Not For Resale? But what if I really want to?



  • I recently attended Microsoft's "Ready for a New All-Afternoon-Long Commercial for Vista" event.  The only good thing to come from it was a "Resource Kit" that contains a product key for Office Professional 2007 and a product key for Groove 2007...completely full, unrestricted versions, as I understand it.  You download the trial versions from a specified website, ignore the temporary product keys you get with the trial download, use the product keys from your "Resource Kit" and shezaam!  You've got Office Professional 2007 and Groove 2007.

    That's pretty great.  And it is very generous of Microsoft to just hand these things out to attendees.  Thing is, I use Office 2003 at work (with no choice of upgrading), and at home, Open Office suits me just fine.  I have no need for this "copy" of Office Professional 2007.  There are others, though, that would like to have it, I'm sure.  They might even be willing to pay $299.00 for it.  And if it weren't for this pesky little "Not for Resale" notice on the back, I would have sold mine already; I'd love to have a Wii instead of a some product keys for some software that I'm not going to use.

    So, my question is: How unscrupulous would it be of me to list this on eBay?

    And, regardless of the answer to the above question, how much real trouble can I get into for selling it?  I've heard horror stories of Microsoft raining down ruin upon the insolent.  Ruin showers are something I typically try to avoid, but if the if there's only something like a 1% chance of ruin precipitation during the week of my hypothetical eBay auction, I probably wouldn't even bother to grab an umbrella on the way out.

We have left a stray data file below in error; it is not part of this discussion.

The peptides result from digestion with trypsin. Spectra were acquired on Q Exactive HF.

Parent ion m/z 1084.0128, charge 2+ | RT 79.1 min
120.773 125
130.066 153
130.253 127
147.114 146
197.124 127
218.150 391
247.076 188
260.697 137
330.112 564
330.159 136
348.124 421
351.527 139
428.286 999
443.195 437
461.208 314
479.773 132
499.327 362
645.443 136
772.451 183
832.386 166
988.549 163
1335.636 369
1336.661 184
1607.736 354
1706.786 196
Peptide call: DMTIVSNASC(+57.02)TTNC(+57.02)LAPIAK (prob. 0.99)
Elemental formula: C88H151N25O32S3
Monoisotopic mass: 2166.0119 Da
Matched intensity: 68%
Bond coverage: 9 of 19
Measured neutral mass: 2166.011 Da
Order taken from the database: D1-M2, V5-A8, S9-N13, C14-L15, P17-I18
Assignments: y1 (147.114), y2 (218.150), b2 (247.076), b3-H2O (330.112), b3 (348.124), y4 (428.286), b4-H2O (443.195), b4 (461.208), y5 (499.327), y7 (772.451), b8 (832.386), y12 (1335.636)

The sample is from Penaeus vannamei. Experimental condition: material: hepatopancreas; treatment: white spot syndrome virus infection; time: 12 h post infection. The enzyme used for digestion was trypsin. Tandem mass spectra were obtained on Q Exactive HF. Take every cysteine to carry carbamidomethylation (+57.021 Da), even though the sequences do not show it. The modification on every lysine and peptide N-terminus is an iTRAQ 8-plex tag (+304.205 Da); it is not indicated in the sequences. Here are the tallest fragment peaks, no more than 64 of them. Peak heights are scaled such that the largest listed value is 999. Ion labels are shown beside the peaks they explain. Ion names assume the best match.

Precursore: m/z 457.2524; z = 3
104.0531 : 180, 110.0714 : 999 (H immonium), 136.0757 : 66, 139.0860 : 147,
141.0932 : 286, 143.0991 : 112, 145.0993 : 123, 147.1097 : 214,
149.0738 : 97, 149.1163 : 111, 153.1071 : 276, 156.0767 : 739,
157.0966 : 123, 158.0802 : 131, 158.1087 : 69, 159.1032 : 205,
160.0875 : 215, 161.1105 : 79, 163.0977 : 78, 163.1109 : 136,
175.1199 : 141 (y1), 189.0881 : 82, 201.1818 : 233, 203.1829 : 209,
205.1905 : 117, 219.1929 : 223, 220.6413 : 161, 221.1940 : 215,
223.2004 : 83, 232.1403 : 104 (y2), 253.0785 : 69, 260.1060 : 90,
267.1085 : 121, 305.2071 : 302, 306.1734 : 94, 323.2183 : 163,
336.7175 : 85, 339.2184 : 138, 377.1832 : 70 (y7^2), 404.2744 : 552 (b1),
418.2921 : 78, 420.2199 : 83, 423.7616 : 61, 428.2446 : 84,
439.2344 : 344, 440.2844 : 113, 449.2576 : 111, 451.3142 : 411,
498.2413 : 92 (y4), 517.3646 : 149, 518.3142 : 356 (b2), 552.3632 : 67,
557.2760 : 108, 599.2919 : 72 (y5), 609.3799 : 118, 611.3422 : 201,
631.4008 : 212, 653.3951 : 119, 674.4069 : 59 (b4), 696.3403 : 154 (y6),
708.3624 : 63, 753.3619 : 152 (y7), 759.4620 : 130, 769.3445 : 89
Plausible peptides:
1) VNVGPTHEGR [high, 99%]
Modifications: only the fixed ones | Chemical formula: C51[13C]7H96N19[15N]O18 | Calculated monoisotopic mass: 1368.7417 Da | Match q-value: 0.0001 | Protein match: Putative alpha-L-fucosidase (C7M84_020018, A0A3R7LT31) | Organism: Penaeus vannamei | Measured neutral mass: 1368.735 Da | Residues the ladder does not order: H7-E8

• Well, considering there are people from MS who participate here.... :)  

    I'm certainly not going to turn you in, but the mother ship does seem to be testy these days.  Personally I wouldn't take the chance.  (But then, they can fire my ass...)

    -cw



  • @CodeWhisperer said:

    Well, considering there are people from MS who participate here.... :)  

    I'm certainly not going to turn you in, but the mother ship does seem to be testy these days.  Personally I wouldn't take the chance.  (But then, they can fire my ass...)

    -cw

    I knew several people here were MS people, and I am particularly interested in what they have to say about the issue.  However, I really, really, really, wasn't looking to turn anyone in.  I'm afraid I wasn't thinking about that when I posted the link above.  If Alex would be so kind, I would greatly appreciate it if he could edit my first post in this thread and remove the link to the eBay auction.



  • >g<  It looks like there's someone else there doing the exact same thing, but starting at $276.99 :)  

     

     



  • @UncleMidriff said:

    If Alex would be so kind, I would greatly appreciate it if he could edit my first post in this thread and remove the link to the eBay auction.

    Done. IMO selling such stuff on eBay is calling for trouble. By far too visible. Are all of your friends Linux users? Has your grandma switched to FreeBSD?  Neighbor's son uses a Mac?



  • @ammoQ said:

    @UncleMidriff said:

    If Alex would be so kind, I would greatly appreciate it if he could edit my first post in this thread and remove the link to the eBay auction.

    Done. IMO selling such stuff on eBay is calling for trouble. By far too visible. Are all of your friends Linux users? Has your grandma switched to FreeBSD?  Neighbor's son uses a Mac?

    Thanks.

    And yeah, I should probably see if I can get a deal that's a little bit more on the down-low.  But see, I'd feel bad about charging any of those people $150.00, whereas it wouldn't bother me a bit to extract $300.00 from <random eBay guy>. :-)